Golden’s lamest injury

Star Editor Jessica Schwitek discusses her first injury of the season, although it's not one she can really brag about.

I have officially experienced my first injury of the season.  I’m sure the medical professionals in the town have seen plenty already, but this is my first this year, and it’s not even one I can brag about.

I fell on a gradual slope while cross country skiing (slowly, I might add), and gave myself whiplash.

Every year locals and tourists boast about their injuries, bragging about what crazy thing they did to get their arm in a sling.

Me…I lost my balance while practically standing still, and fell in such an awkward manner that my head bounced off the ground.

Fortunately I fell into fluffy snow, and was only injured due to the way my neck snapped back. But had I had the same fall while walking to my car on an icy street, I would be suffering from a very different injury right now.

Brain injuries are becoming increasingly prevalent in Canada.

The annual incidence of acquired brain injury in Canada is 44 times more common than spinal cord injuries, 30 times more common than breast cancer, and 400 times more common than HIV/AIDS. In fact, brain injury occurs at a rate greater than that of all known cases of Multiple Sclerosis, Spinal Cord Injury, HIV/AIDS and Breast Cancer per year combined. 452 people suffer a brain injury every day in Canada. This amounts to one person injured with a traumatic brain injury every three minutes. (Brain Injury Association statistics).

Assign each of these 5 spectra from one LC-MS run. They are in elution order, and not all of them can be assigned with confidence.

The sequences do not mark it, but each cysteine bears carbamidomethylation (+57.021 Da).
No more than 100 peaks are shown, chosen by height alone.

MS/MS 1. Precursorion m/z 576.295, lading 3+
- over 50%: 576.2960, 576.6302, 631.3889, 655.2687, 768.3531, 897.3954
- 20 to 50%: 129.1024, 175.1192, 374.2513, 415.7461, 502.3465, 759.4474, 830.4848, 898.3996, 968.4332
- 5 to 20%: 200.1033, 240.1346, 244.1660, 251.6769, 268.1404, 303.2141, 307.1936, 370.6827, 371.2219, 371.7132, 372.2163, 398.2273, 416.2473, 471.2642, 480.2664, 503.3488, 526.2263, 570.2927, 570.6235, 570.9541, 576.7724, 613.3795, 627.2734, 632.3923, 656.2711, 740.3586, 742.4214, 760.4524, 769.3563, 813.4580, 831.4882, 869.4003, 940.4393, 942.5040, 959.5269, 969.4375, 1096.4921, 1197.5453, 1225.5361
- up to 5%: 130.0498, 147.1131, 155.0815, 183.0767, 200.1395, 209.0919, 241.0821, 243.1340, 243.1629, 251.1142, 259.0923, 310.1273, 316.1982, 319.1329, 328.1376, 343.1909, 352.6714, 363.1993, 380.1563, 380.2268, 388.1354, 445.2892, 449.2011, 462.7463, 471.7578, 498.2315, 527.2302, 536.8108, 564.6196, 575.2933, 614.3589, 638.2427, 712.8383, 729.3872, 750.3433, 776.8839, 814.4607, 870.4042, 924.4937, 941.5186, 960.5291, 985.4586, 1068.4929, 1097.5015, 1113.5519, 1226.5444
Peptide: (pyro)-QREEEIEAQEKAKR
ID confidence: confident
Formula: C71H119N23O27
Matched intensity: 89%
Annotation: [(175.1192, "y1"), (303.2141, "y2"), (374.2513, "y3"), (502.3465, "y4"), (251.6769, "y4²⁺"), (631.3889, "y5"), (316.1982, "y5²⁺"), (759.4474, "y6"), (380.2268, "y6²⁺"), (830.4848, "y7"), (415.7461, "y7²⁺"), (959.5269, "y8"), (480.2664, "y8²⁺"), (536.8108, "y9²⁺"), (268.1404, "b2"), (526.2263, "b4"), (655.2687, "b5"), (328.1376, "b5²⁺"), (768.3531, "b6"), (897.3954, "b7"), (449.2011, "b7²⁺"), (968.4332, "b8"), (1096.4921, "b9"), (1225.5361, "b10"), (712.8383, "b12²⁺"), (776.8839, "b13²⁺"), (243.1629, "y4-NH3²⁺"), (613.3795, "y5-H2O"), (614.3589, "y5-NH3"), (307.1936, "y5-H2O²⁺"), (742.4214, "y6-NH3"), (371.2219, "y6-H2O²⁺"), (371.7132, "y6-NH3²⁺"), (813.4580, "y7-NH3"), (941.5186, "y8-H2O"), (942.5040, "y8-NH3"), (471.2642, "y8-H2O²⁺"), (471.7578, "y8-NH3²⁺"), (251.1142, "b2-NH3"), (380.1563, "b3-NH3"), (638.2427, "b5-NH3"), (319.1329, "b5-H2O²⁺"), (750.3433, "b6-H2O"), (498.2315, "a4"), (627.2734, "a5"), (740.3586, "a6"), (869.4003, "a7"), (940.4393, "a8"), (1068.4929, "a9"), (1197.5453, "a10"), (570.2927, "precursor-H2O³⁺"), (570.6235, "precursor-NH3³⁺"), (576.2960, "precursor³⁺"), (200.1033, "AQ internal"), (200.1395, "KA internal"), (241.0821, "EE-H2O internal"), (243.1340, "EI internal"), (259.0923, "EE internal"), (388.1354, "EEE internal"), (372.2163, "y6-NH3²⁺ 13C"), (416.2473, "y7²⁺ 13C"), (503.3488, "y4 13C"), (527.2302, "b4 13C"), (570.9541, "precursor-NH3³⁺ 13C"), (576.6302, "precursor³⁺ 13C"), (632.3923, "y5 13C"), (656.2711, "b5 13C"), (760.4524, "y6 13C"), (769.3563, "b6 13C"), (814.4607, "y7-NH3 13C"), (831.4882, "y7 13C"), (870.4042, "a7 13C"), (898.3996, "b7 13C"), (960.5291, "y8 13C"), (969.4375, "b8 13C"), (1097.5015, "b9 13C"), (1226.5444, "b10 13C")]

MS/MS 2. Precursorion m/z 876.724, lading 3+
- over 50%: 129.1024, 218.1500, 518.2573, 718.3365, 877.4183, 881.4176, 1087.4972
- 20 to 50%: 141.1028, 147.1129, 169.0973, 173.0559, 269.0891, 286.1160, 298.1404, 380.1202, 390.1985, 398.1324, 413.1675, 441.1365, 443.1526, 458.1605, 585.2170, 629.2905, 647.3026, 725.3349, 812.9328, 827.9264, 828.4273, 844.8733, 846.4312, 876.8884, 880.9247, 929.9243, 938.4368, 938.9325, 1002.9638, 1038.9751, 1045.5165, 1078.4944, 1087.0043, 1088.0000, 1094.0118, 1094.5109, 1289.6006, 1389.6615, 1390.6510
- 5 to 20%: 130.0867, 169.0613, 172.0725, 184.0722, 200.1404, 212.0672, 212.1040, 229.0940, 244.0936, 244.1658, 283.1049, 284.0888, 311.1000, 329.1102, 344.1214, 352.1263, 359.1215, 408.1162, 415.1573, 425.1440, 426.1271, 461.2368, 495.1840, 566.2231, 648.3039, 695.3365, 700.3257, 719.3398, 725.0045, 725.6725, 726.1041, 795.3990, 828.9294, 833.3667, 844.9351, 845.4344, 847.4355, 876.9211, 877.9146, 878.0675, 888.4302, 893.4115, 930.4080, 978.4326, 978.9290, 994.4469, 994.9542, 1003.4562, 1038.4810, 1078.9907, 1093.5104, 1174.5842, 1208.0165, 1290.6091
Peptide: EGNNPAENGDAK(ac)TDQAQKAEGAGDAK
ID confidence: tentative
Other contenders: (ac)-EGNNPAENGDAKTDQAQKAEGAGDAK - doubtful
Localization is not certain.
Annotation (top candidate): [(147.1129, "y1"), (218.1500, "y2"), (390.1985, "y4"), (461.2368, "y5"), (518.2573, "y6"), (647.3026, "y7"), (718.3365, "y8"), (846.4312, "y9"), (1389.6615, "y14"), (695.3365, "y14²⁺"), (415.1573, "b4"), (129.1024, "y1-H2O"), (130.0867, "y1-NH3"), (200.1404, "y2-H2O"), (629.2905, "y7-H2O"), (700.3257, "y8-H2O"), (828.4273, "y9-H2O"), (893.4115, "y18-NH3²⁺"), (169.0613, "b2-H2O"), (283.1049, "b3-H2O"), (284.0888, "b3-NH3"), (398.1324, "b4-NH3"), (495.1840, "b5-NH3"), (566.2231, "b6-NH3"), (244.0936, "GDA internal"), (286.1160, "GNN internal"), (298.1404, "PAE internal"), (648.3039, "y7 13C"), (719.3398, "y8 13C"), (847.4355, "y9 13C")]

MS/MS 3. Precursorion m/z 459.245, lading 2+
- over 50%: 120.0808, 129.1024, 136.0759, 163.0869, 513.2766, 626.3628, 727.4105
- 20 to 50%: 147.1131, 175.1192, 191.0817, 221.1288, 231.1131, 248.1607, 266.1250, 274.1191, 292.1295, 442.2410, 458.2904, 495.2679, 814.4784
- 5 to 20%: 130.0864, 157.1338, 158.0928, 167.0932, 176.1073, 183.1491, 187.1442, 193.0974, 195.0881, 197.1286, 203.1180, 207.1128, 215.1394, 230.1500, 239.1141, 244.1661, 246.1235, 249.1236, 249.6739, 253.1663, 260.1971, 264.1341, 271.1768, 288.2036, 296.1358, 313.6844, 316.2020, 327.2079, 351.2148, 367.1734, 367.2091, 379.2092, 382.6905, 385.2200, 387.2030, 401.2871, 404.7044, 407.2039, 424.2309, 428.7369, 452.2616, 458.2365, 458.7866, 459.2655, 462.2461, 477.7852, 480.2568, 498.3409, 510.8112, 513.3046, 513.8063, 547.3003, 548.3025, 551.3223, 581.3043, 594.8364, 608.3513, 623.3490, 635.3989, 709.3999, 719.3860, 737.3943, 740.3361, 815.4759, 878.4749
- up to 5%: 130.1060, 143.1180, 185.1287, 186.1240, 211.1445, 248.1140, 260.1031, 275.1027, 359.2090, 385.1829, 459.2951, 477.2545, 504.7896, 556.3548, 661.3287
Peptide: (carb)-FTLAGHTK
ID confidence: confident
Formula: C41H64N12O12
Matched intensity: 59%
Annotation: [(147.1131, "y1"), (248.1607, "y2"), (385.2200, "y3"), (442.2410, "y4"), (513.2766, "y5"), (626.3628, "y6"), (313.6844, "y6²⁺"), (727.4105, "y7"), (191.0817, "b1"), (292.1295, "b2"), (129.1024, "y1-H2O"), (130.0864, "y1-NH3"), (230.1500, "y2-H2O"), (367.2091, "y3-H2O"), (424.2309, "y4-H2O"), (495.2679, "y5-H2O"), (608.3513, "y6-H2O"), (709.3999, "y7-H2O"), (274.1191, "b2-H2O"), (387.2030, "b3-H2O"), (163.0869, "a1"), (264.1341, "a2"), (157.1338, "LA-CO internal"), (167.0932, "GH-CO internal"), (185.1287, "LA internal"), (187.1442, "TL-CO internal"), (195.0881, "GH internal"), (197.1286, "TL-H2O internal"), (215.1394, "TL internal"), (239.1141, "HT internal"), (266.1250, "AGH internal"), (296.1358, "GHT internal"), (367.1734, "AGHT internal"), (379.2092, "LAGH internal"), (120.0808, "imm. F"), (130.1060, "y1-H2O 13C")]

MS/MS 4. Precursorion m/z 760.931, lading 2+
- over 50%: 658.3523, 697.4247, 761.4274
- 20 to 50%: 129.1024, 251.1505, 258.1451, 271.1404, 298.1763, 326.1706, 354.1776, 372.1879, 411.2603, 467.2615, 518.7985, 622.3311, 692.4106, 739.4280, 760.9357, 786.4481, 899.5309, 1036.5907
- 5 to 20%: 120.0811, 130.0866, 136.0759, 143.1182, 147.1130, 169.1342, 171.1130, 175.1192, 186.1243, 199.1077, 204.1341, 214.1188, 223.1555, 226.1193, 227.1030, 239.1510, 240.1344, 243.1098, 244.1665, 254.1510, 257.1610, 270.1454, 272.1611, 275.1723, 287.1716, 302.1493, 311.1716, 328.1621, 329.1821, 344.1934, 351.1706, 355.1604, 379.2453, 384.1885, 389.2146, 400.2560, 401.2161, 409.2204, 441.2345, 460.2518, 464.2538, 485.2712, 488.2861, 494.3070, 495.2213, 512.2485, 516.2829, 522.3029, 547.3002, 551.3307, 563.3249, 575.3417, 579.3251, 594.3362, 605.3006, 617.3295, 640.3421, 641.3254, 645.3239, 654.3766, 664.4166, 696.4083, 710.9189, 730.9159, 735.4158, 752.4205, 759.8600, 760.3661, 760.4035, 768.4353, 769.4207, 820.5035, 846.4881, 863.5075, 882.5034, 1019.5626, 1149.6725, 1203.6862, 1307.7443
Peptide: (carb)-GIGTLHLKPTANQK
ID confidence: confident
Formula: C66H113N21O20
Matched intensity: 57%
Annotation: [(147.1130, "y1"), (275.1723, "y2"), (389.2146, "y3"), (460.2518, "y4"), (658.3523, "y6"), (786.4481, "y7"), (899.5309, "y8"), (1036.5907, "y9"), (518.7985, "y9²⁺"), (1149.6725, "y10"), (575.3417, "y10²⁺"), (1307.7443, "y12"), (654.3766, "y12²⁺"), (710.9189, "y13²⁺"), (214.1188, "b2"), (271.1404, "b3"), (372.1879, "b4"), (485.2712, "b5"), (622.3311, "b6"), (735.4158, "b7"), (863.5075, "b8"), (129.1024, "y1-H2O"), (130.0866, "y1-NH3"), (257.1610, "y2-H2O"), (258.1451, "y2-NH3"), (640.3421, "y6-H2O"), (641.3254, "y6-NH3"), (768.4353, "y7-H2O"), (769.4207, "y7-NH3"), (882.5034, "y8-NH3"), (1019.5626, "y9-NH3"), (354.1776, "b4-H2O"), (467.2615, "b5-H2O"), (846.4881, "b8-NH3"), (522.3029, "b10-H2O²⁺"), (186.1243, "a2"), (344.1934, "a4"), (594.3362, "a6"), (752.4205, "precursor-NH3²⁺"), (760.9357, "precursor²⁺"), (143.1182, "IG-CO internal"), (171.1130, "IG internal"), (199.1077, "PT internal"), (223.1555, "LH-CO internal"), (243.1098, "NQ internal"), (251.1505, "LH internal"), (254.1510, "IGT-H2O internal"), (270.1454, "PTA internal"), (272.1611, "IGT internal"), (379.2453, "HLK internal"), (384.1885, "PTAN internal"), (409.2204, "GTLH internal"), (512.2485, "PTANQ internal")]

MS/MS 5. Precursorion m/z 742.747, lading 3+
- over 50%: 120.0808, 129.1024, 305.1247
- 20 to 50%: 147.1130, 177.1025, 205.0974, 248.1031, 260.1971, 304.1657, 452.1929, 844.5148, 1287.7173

In British Columbia alone, there are 22,000 cases a year, plus more than 180,000 currently living with the results of brain injury.

Many of these injuries result in partial, or permanent disability.

But it isn’t necessarily the dare devil antics that result in disaster. Quite often it’s the seemingly benign incidents, like falling on fluffy snow, that end up hurting the most.

On the same day as my fall I listened to a friend tell a story about a girl who fell on the ice while curling, and suffered such a serious brain injury that it has prevented her from working since it happened nearly five years ago.

Obviously we can’t prevent everything, and no one is going to walk around with a helmet all the time. But this is the time of year where one wrong step can take us out. It wouldn’t hurt us to be a little more aware of our surroundings.

It isn’t just the adrenaline junkies who get hurt.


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